Huawei is completely unique, indeed the odd man out in the world of capitalism. It earned revenues of $123 billion in 2019, by far the largest for any telecom company in the world. The company was founded in 1987 by Ren Zhengfei, a former senior officer in the People’s Liberation Army. It started with the manufacture of switches, later started to build its own networks and still later started offering consulting services to clients across the world. More recently, it has ventured into the consumer market by making its own hand-held devices, where it has successfully challenged established players such as Apple and Samsung. It employs 194,000 workers worldwide, of which almost half are engaged in research and development.

Although Huawei established its U.S. base only in 2001, it soon started drawing fire from the U.S. establishment, aided by U.S. private telecom companies that either did not have the stomach to resist pressure or were fearful of being overrun by Huawei. Critics of the company often refer to a lawsuit of 2001 by Cisco and another by Motorola, alleging “theft” of intellectual property as evidence of its sharp practices, but what is ignored by partisans is the fact that both American companies later settled the matter out of court, which implies that these serious charged were never proved. Later, in 2005, a report by Rand Corporation alleged that Huawei had “deep ties” with the Chinese government and military.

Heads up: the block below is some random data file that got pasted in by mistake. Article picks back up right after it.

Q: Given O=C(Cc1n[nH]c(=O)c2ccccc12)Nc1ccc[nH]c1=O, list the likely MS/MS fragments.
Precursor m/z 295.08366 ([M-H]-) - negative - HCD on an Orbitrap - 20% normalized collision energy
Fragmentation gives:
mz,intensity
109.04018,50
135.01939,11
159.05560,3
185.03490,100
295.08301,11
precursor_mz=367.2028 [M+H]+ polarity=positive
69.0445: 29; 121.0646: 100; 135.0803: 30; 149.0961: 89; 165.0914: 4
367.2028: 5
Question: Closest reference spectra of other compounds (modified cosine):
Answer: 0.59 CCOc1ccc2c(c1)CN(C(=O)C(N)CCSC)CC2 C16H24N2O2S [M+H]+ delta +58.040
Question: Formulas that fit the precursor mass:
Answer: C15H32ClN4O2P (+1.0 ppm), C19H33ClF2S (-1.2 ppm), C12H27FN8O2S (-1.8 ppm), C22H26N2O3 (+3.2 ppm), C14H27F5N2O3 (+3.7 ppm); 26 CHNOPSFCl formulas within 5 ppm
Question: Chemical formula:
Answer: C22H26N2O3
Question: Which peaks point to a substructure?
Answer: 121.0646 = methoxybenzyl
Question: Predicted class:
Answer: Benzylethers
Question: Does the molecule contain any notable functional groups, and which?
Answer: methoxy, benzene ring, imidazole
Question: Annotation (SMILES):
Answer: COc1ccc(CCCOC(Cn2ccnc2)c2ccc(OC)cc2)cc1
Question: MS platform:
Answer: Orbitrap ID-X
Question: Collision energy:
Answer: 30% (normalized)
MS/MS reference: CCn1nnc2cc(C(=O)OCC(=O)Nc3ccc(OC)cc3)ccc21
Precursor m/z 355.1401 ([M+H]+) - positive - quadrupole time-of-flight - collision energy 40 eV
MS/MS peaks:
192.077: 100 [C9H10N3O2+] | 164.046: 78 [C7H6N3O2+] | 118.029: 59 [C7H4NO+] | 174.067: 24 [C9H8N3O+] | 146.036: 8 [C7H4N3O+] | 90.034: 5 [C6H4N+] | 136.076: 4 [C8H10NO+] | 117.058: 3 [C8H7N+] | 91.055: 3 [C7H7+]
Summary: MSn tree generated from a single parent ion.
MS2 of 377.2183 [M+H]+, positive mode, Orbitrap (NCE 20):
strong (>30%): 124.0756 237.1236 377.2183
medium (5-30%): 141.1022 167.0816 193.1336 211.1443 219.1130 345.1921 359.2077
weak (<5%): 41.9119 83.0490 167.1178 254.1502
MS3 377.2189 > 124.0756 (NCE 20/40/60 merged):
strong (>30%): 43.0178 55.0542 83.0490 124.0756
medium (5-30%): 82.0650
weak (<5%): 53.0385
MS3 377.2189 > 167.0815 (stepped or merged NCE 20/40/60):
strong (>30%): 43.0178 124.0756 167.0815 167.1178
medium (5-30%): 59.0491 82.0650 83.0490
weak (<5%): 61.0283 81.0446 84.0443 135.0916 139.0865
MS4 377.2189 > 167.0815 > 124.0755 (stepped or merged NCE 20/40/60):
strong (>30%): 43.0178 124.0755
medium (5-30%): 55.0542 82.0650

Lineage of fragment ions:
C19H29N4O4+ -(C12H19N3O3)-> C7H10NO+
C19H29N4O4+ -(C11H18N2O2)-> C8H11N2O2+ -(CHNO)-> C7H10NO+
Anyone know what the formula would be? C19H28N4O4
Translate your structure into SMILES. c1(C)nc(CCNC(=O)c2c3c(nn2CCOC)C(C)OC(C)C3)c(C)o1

What makes Huawei completely unique, quite apart from its size and stature, is its corporate structure. Huawei is entirely owned by 104,572 company employees, including Ren, and more than 3,000 retired employees. Employees need to satisfy certain eligibility criteria to become stakeholders in the company. Ren believes this unique shareholding structure fosters the “wolf culture”—each for all and all for each—that the company likes to promote as its core philosophy. Shareholders actually invest in the holding company in which Ren himself owns just 0.94 per cent, the remaining 99.06 per cent belonging to all other shareholders. All shareholders are eligible for dividends, but employees eligible for share allotments as reward for their performance have to pay for the shares. In fact, this is a source of revenue for the company, which is renowned in the world of business for the manner in which it ploughs profits back into the business. In 2019, the company spent more than 15 per cent of its revenues on R&D, making it among the topmost investors in R&D in the world. By then, the Shenzhen-based company had more than 85,000 patents in its kitty. Another interesting facet of Huawei’s structure is that it has a rotating position for its chairperson, which means that at any given time there are actually three leaders available to the company.